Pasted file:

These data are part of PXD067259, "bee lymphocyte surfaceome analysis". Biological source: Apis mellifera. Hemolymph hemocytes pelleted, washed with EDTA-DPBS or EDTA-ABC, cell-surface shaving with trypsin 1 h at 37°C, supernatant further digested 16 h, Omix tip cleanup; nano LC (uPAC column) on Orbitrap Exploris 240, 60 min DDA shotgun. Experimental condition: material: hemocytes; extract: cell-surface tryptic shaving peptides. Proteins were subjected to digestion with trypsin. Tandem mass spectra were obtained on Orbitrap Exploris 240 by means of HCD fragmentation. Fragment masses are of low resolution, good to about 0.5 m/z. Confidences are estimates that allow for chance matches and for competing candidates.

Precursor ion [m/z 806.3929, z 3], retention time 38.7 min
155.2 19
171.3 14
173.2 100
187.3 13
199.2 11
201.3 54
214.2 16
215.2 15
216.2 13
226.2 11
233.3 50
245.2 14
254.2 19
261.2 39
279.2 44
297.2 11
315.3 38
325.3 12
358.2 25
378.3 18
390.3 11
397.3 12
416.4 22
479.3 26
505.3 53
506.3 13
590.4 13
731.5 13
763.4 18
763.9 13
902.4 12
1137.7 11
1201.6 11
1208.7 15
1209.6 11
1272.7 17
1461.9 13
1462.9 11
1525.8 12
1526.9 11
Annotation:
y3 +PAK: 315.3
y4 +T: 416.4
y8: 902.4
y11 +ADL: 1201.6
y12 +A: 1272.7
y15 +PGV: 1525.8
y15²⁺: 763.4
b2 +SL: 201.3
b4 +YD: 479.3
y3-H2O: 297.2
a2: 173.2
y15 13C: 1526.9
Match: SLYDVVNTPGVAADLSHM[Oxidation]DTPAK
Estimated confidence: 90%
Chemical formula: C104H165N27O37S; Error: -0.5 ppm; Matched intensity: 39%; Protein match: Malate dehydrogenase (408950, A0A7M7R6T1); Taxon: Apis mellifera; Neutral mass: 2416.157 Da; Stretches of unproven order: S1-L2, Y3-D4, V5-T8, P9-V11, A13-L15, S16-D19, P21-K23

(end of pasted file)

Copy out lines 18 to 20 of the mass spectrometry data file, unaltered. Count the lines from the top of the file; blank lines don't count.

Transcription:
297.2 11
315.3 38
325.3 12